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Dendritic cell activation by sensing Mycobacterium tuberculosis-induced apoptotic neutrophils via DC-SIGN
Linköping University, Department of Clinical and Experimental Medicine, Medical Microbiology .
Linköping University, Department of Molecular and Clinical Medicine, Medical Microbiology.
Linköping University, Department of Molecular and Clinical Medicine, Medical Microbiology.
Linköping University, Department of Molecular and Clinical Medicine, Medical Microbiology.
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(English)Manuscript (preprint) (Other academic)
Abstract [en]

In Mycobacterium tuberculosis (Mtb)-infected individuals cells of the innate immune system accumulate in the spleen and in granulomas, but how this relates to the protection against Mtb or in the pathogenesis is unknown. Mtb is internalized in the lung by phagocytic cells, such as neutrophils (PMNs), dendritic cells (DCs) and macrophages. PMNs undergo accelerated apoptosis after internalization of the bacterium and are subsequently sequestered by neighbouring phagocytes. Removal of aged apoptotic cells is an immunologically silent process and the aim of this study was to clarify the interaction between Mtb-induced apoptotic PMNs and DCs, and evaluate if this interaction induced functional maturation of the DCs. In fact,  Mtb-induced apoptotic PMNs induced DC maturation, whereas exposure to spontaneous apoptotic PMNs had no effect on DCs maturation status. We found that the cell fraction contained almost all stimulatory capacity, suggesting that the cell-cell interaction is crucial for DC activation. Inhibitory studies showed that this cell contact-dependent activation required binding of the PMN Mac-1 (CD11b/CD18) to the DC via DC-SIGN and endocytic activity. Taken together, this study proves that the DCs can distinguish between normal and infected apoptotic PMNs via cellular cross talk, where the DCs can sense the presence of danger on the Mtb-infected PMNs and modulate their response accordingly.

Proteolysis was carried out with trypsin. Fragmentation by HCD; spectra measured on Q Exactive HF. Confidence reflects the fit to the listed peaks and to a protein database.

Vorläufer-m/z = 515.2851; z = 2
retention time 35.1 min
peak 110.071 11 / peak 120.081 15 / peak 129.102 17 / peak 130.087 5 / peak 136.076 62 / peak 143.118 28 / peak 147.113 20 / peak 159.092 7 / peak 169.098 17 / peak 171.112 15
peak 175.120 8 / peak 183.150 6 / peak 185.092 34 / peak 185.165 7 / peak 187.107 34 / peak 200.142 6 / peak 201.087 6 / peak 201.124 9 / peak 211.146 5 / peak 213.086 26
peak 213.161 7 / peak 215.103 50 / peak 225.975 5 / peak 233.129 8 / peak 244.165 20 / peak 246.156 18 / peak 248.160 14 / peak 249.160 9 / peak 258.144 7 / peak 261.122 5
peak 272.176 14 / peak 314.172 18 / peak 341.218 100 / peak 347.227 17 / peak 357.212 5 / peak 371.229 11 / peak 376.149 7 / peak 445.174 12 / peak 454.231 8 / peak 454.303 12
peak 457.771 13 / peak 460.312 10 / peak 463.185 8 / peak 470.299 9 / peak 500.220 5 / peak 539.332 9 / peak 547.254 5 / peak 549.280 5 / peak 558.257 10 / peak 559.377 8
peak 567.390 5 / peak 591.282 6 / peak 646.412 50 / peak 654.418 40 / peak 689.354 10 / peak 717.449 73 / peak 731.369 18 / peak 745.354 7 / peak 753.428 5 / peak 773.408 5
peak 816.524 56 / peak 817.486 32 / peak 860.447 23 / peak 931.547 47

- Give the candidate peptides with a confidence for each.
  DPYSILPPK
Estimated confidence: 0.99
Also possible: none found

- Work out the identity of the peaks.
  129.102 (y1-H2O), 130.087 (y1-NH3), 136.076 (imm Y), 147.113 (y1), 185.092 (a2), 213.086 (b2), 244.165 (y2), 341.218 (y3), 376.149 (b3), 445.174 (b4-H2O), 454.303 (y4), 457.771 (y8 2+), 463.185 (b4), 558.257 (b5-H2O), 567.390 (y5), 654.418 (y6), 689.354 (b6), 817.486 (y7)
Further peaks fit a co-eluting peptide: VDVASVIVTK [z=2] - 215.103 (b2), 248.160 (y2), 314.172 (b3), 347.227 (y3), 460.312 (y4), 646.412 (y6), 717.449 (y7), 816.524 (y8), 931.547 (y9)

National Category
Microbiology in the medical area
Identifiers
URN: urn:nbn:se:liu:diva-20836OAI: oai:DiVA.org:liu-20836DiVA: diva2:236459
Available from: 2009-10-06 Created: 2009-09-23 Last updated: 2010-01-14Bibliographically approved
In thesis
1. Apoptotic neutrophils enhance the immune response against Mycobacterium tuberculosis
Open this publication in new window or tab >>Apoptotic neutrophils enhance the immune response against Mycobacterium tuberculosis
2009 (English)Doctoral thesis, comprehensive summary (Other academic)
Abstract [en]

Mycobacterium tuberculosis (Mtb) is the causative agent of tuberculosis, a disease that for years was considered to belong of the past, but tuberculosis is back causing over 2 million deaths per year. The infection can be dormant for decades and an active immune response can prevent the infection from progressing into active disease. However, the HIV/AIDS epidemic has caused an alarming rise in tuberculosis cases.